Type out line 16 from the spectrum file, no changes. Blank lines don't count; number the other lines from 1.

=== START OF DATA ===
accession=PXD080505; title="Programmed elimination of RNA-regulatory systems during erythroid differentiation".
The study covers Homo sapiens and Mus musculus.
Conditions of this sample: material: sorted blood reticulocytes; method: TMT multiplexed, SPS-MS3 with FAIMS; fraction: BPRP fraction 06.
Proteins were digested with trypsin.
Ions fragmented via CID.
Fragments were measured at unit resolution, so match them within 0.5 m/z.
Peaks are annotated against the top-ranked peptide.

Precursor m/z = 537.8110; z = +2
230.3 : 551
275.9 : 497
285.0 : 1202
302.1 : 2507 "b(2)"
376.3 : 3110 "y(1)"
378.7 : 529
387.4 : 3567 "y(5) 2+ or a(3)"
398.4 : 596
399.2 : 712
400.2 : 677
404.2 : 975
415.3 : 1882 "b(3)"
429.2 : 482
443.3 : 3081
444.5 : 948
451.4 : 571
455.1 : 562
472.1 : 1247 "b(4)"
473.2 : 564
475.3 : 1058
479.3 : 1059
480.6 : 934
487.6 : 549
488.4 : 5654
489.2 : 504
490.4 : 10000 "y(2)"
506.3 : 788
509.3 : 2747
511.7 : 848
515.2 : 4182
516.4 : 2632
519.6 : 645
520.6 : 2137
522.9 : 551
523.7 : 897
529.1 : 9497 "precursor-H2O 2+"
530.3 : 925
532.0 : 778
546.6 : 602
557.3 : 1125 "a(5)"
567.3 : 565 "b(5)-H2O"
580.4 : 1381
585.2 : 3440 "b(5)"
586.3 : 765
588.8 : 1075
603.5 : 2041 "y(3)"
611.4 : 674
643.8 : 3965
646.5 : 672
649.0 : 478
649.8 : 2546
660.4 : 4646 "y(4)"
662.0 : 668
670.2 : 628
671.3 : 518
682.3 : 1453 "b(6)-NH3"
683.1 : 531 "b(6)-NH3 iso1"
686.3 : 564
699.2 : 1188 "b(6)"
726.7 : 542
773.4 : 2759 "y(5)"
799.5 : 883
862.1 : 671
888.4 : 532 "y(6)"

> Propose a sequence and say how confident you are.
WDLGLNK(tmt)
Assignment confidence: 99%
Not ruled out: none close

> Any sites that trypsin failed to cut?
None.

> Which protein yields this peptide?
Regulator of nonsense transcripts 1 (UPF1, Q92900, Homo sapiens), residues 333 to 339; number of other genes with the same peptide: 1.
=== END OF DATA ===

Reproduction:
398.4 : 596